The PLEISTOCENE ( /ˈplaɪstəˌsiːn, -toʊ-/ , often colloquially
referred to as the ICE AGE) is the geological epoch which lasted from
about 2,588,000 to 11,700 years ago, spanning the world's most recent
period of repeated glaciations . The end of the Pleistocene
corresponds with the end of the last glacial period and also with the
end of the
Paleolithic age used in archaeology .
Pleistocene is the first epoch of the
Quaternary Period or sixth
epoch of the
Cenozoic Era . In the ICS timescale, the
divided into four stages or ages , the
Gelasian , Calabrian , Ionian
Tarantian . All of these stages were defined in southern Europe .
In addition to this international subdivision, various regional
subdivisions are often used.
Before a change finally confirmed in 2009 by the International Union
of Geological Sciences , the time boundary between the
Pliocene was regarded as being at 1.806 million years
Before Present (BP), as opposed to the currently accepted 2.588
million years BP: publications from the preceding years may use either
definition of the period.
* 1 Etymology
* 2 Dating
* 3 Paleogeography and climate
* 3.2 Major events
* 3.3 Palaeocycles
Oxygen isotope ratio cycles
* 4 Fauna
* 4.1 Humans
* 5 Deposits
* 6 See also
* 7 References
* 8 External links
Charles Lyell introduced the term "pleistocene" in 1839 to describe
Sicily that had at least 70% of their molluscan fauna still
living today. This distinguished it from the older
Pliocene Epoch ,
which Lyell had originally thought to be the youngest fossil rock
layer. He constructed the name "Pleistocene" ("Most New" or "Newest")
from the Greek πλεῖστος, pleīstos, "most", and καινός,
kainós (latinized as cænus), "new"; this contrasting with the
Pliocene ("More New" or "Newer", from
πλείων, pleíōn, "more", and kainós; usual spelling:
Pliocene), and the immediately subsequent
Holocene ("wholly new" or
"entirely new", from ὅλος, hólos, "whole", and kainós) epoch ,
which extends to the present time.
Human timeline view • discuss • edit -10 — – -9 — –
-8 — – -7 — – -6 — – -5 — – -4 — – -3 — – -2
— – -1 — – 0 — Human-like
Australopithecus HOMO HABILIS HOMO ERECTUS
NEANDERTHAL HOMO SAPIENS ← Earlier apes
← Possibly bipedal ← Earliest bipedal ←
Earliest stone tools ← Earliest exit
from Africa ← Earliest fire use ← Earliest cooking
← Earliest clothes ← Modern humans
Axis scale : millions of years .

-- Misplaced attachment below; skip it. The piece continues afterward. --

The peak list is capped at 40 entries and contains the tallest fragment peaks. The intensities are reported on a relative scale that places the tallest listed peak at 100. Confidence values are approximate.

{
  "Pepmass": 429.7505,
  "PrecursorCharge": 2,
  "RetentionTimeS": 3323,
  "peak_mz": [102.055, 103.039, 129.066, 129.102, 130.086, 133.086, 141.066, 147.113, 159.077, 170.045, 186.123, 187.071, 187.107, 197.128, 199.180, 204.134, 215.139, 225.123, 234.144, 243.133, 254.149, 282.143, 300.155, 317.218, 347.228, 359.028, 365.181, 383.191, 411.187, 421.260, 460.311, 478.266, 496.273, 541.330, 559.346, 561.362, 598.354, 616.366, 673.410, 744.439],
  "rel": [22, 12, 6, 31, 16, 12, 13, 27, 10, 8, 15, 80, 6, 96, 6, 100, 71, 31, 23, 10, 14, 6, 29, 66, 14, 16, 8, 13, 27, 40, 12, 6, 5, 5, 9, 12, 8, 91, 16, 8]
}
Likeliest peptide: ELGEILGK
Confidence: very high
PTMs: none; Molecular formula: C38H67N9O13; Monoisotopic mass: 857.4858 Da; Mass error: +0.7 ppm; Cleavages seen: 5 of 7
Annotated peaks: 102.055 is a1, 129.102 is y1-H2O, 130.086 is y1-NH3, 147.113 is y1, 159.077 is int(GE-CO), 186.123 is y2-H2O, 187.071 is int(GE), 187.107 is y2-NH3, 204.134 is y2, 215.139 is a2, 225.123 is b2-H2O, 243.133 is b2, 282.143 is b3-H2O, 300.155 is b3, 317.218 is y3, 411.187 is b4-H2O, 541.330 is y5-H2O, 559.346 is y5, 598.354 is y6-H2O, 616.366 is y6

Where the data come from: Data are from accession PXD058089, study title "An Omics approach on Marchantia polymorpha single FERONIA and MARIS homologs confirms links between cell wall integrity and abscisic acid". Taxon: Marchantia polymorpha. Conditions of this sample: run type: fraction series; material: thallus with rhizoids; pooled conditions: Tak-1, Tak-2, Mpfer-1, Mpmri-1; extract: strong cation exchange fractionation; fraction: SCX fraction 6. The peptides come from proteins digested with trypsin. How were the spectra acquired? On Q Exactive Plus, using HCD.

Also see: Life timeline and Nature timeline
Pleistocene has been dated from 2.588 million (±.005) to 11,700
years BP with the end date expressed in radiocarbon years as 10,000
carbon-14 years BP. It covers most of the latest period of repeated
glaciation , up to and including the
Younger Dryas cold spell. The end
Younger Dryas has been dated to about 9640 BC (11,654 calendar
years BP). It was not until after the development of radiocarbon
dating, however, that
Pleistocene archaeological excavations shifted
to stratified caves and rock-shelters as opposed to open-air
In 2009 the
International Union of Geological Sciences (IUGS)
confirmed a change in time period for the Pleistocene, changing the
start date from 1.806 to 2.588 million years BP, and accepted the base
Gelasian as the base of the Pleistocene, namely the base of the
Monte San Nicola GSSP . The IUGS has yet to approve a type section ,
Global Boundary Stratotype Section and Point
Global Boundary Stratotype Section and Point (GSSP), for the upper
Holocene boundary (i.e. the upper boundary). The proposed
section is the North Greenland Ice Core Project ice core 75° 06' N
42° 18' W. The lower boundary of the
Pleistocene Series is formally
defined magnetostratigraphically as the base of the Matuyama (C2r)
chronozone , isotopic stage 103. Above this point there are notable
extinctions of the calcareous nanofossils :
Discoaster surculus .
Pleistocene covers the recent period of repeated glaciations. The
Plio-Pleistocene has, in the past, been used to mean the last ice
age. The revised definition of the
Quaternary , by pushing back the
start date of the
Pleistocene to 2.58 Ma, results in the inclusion of
all the recent repeated glaciations within the Pleistocene.
PALEOGEOGRAPHY AND CLIMATE
The maximum extent of glacial ice in the north polar area during
The modern continents were essentially at their present positions
during the Pleistocene, the plates upon which they sit probably having
moved no more than 100 km relative to each other since the beginning
of the period.
Mark Lynas (through collected data), the Pleistocene's
overall climate could be characterized as a continuous
El Niño with
trade winds in the south Pacific weakening or heading east, warm air
Peru , warm water spreading from the west Pacific and the
Indian Ocean to the east Pacific, and other
El Niño markers.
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Pleistocene climate was marked by repeated glacial cycles in which
continental glaciers pushed to the 40th parallel in some places. It is
estimated that, at maximum glacial extent, 30% of the Earth's surface
was covered by ice. In addition, a zone of permafrost stretched
southward from the edge of the glacial sheet, a few hundred kilometres
North America , and several hundred in
Eurasia . The mean annual
temperature at the edge of the ice was −6 °C (21 °F); at the edge
of the permafrost, 0 °C (32 °F).
Each glacial advance tied up huge volumes of water in continental ice
sheets 1,500 to 3,000 metres (4,900–9,800 ft) thick, resulting in
temporary sea-level drops of 100 metres (300 ft) or more over the
entire surface of the Earth. During interglacial times, such as at
present, drowned coastlines were common, mitigated by isostatic or
other emergent motion of some regions.
The effects of glaciation were global.
Antarctica was ice-bound
Pleistocene as well as the preceding Pliocene. The